- Depending on the length of the Captivate file and the quantity of caption text, it can take a while for the import and export to occur. For my course, it took 20 minutes for the export and about 20 minutes for the import. Add time to review the exported file. Each round of this took about an hour.
- Formatting may get affected during the importing process. Build time into your plan for reviewing formatting. I saw left/right/center alignment issues and unexpected bullet points in text.
Localization Files Must Be the Same
My client gave the localization company a previous version of the Captivate files to use for localization. I was unaware that this was an issue.
I copied my most current version of the Captivate files and renamed them to identify them as the Spanish versions. When I attempted to import the caption files, it took a while to process and the message that came up stated that no captions had been imported.
It took several attempts to figure out that the exported caption files had to come from the Captivate files I had on my hard drive. The localization company obviously was not aware of this requirement either.
Thankfully, I was able to copy the translated column from their file and paste it into the exported caption file I had from my files. This seemed to work without a problem.
Don’t Change Content between the Export and Import
This was the item that created the largest challenge for me. I was asked by the client to add some instructions for playing the videos. We also altered how the videos were handled and there were some labels in the Captivate file that identified the names of the people in the videos. We opted to play the videos externally to the course in a separate browser window and player. Therefore, we needed to add the titles to the video. At the same time, I removed them from the Captivate file.
Now, the translated file and the Captivate files were out of synch. It took me a bit to realize this disconnect. I think I lost about four hours importing and exporting the captions to identify where they were out of synch. Then, I needed to go into the export file and add or remove rows in the table to resynch them together. Eventually, I was able to get this correct, but it was time-consuming.
Spanish Text is Longer than English Text
I did not realize how much longer Spanish text was, as compared to English text. Even this simple example demonstrates how your text boxes will be affected by this translation.
For example, you can see that the Spanish translation of this simple statement is longer than the English version. If this was in a text box, you would need to resize the text box.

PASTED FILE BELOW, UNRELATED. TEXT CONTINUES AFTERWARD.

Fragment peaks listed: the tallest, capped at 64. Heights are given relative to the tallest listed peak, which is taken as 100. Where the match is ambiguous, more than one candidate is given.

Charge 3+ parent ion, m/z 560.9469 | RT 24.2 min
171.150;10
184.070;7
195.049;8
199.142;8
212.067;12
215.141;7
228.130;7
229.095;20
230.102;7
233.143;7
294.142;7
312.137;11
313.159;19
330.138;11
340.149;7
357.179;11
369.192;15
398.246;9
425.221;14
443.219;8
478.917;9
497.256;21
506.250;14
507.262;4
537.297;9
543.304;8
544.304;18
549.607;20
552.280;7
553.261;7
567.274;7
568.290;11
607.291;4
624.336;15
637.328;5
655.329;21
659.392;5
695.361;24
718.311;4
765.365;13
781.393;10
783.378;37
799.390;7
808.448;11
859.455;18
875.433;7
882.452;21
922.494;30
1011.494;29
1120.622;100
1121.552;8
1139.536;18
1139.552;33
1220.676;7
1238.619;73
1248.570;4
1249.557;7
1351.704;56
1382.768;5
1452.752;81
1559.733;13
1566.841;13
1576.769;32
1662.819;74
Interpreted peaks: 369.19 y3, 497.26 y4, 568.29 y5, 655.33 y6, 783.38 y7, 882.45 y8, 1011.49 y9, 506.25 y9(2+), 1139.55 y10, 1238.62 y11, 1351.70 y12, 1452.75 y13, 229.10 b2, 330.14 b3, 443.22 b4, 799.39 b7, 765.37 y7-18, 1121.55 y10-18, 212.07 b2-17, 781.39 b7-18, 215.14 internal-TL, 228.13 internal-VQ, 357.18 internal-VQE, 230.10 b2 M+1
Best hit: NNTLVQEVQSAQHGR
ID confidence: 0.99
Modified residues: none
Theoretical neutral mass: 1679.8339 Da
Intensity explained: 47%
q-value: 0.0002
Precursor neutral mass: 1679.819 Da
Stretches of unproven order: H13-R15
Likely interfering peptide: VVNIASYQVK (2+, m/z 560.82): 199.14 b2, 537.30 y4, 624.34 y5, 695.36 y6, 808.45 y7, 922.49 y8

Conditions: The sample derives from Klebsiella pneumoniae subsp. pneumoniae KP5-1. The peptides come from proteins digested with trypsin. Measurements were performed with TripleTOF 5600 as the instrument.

Pepe’s house is big.
La casa de pepe es grande.
After the import process was completed, I needed to look at every slide and review the caption boxes. Many times, I needed to adjust the boxes to handle the longer text. Sometimes, this did affect the layout of the slide or required me to alter the font size to accommodate this change.
Formatting was Not Always Correct
There may be a way to adjust for this, but I was not aware of it. I found that many times, the Spanish text would come in center or right justified, when it was supposed to be left justified. I also found that some things would come in as a bulleted item, when it was not supposed to be. These were easy to fix, but were a time-consuming task.
The more complex task that I actually did not know how to deal with was when some of the button text came in, it was either bulleted or it had left justification on it. The buttons in this project did not seem to have the options to alter this type formatting. Short of recreating the buttons from scratch (not something I wanted to do), I did not have a good solution for this. At the time of this blog, this is an unresolved issue.
Adobe Captivate and Localization In Summary
If you intend to perform a localization update on any of your courses you created in Captivate, pay attention to these things to save yourself some headaches and time.
- Understand the scope of what will be affected by the localization process, so you are prepared.
- Use the same Captivate files to export your captions, perform the translations.
- Don’t change file names during the process.
- Don’t alter your Captivate files by adding or removing captions during the process. Your import will be out of synch with the project file
- Plan for more time than you think it will take. The importing and exporting process can be time consuming…but it is faster than doing it by hand.
Have you had to perform this localization task on any of your projects? Did you experience similar challenges or did you have different challenges? Please share with the community, so we may all learn from it.